The Full Wiki

Tulare Lake: Wikis


Note: Many of our articles have direct quotes from sources you can cite, within the Wikipedia article! This article doesn't yet, but we're working on it! See more info or our list of citable articles.


From Wikipedia, the free encyclopedia

Tulare Lake
Location San Joaquin Valley
Kings County, California
Coordinates 36°04′00″N 119°45′03″W / 36.0666184°N 119.7509624°W / 36.0666184; -119.7509624Coordinates: 36°04′00″N 119°45′03″W / 36.0666184°N 119.7509624°W / 36.0666184; -119.7509624
Lake type Flat
Primary inflows Kaweah River
Kern River
Kings River
Tule River
Basin countries United States
Max. length 130 km (81 mi)
Surface area 1,780 km2 (690 sq mi)
Average depth 10 m (33 ft)
Surface elevation 56 m (180 ft)
References U.S. Geological Survey Geographical Names Information System: Tulare Lake

Tulare Lake is a normally dry fresh-water lake that was formerly the largest in the Western United States. Except during heavy precipitation it was part of a large endorheic basin, at the south end of the San Joaquin Valley but not connected to the San Joaquin River. During wet years it was the terminus of the western hemisphere's southernmost chinook salmon run.[1] It was written about by Mark Twain. It is approximately 10 miles south of the site of the Mussel Slough Tragedy. The lake was named for tule, a giant species of bulrush that, once plentiful, lined the marshes and sloughs of its shores.

The lake and its surviving wetlands lie in the southern portion of California's San Joaquin Valley, about forty miles south of Fresno. Yokuts tribesmen built sedge-boats and fished in this lake before the arrival of American settlers. The lake and its large marshes were once an important fishery: in 1888, in one three-month period, 73,500 pounds of fish were shipped through Hanford to San Francisco. It was also the source of a regional favorite, Pacific pond turtles, which were relished as Terrapin Soup in San Francisco and elsewhere. It was also a significant stop for hundreds of thousands of birds migrating along the Pacific Flyway. In the wake of the Civil War, the bordering marshes were drained, and in the twentieth century the lake was drained; it is now a shallow basin of fertile earth within the most productive agricultural region of the United States.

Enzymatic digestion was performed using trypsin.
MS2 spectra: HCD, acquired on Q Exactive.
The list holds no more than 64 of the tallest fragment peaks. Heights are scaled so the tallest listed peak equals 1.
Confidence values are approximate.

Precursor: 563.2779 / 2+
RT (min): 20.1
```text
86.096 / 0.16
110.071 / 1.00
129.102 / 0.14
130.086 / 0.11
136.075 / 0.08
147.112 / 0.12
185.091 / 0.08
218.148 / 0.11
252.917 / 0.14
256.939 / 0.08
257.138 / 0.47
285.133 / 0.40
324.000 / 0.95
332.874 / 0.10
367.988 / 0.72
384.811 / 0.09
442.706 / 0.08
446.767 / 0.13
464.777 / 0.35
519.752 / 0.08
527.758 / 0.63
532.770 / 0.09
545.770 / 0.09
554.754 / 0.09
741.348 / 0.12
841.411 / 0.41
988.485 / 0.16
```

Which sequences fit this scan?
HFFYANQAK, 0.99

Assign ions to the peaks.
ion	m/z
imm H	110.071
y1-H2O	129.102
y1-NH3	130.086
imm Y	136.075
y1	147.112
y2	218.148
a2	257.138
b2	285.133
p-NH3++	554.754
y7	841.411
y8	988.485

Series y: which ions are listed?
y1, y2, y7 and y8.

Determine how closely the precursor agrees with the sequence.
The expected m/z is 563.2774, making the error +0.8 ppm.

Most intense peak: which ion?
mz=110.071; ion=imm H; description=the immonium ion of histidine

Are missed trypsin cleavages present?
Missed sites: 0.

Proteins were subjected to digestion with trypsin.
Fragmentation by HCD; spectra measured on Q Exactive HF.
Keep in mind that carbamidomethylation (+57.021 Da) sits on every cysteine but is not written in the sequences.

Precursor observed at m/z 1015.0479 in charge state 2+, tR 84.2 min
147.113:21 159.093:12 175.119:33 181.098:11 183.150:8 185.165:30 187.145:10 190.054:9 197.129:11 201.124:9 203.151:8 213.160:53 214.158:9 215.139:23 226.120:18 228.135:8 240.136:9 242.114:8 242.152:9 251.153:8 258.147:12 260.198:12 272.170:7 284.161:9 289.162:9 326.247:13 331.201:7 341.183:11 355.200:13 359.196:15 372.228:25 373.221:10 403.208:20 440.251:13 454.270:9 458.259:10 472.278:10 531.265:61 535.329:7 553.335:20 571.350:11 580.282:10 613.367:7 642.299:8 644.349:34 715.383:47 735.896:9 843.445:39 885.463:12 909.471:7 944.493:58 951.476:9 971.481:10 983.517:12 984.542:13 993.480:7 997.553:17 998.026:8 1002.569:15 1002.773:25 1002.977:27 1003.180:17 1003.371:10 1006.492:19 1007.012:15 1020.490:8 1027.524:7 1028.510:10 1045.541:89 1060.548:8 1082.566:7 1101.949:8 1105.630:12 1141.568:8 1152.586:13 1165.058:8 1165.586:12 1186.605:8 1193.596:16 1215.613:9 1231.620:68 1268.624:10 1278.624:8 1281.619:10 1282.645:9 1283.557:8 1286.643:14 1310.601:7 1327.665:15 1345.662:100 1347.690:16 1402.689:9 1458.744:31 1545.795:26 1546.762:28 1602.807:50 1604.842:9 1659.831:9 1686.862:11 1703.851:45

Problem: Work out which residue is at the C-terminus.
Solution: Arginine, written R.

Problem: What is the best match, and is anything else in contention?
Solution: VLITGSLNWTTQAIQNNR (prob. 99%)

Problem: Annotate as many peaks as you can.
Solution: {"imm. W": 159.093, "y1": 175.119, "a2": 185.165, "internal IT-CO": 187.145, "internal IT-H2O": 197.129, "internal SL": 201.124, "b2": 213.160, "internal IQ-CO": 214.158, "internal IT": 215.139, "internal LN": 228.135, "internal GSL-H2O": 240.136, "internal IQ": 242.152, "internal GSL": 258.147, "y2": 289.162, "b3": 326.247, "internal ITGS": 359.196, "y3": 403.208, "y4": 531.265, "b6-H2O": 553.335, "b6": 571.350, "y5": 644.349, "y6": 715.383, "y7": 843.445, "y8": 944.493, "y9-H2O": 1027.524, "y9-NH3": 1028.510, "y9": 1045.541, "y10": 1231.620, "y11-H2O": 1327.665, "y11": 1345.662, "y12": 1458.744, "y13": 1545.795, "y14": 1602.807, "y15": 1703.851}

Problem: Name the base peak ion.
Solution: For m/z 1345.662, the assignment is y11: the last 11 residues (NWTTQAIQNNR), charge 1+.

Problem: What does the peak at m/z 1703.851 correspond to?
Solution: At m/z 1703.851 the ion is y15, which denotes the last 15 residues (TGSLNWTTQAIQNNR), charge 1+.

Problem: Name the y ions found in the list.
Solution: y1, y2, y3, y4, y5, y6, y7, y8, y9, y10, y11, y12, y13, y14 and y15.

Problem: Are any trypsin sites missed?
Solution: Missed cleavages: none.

The land was reclaimed from the lake over a few decades as the Kaweah, Kern, Kings and Tule rivers were diverted upstream and canals were built to drain the lake. In fact, aggressive groundwater pumping since the draining of the lake has resulted in a significant lowering of the water table, causing subsidence of the land.[2]

Once touted as the largest freshwater lake west of the Great Lakes, in 1849, the lake measured 1,476 km2 (570 sq mi), and in 1879, 1,780 km2 (690 sq mi), as its size fluctuated due to varying levels of rainfall and snowfall. However, by the end of the nineteenth century the lake all but completely disappeared. Because the lake's basin remains, the lake occasionally reappears during floods following unusually high levels of precipitation, as it did in 1997.

The expression "out in the tules," referring to the sedge that lined the lakeshore, is still common in the dialect of old Californian families and means "beyond far away."

See also


  1. ^ R. Raines (14 October 1992). "Fishery Resources". Friant Water Users Authority. Retrieved 2009-03-26.  
  2. ^ Stephen Hayden (28 March 2007). "Historic Recreation: Tulare Lake, California". Google Earth Community. Retrieved 2009-03-26.  

External links



Got something to say? Make a comment.
Your name
Your email address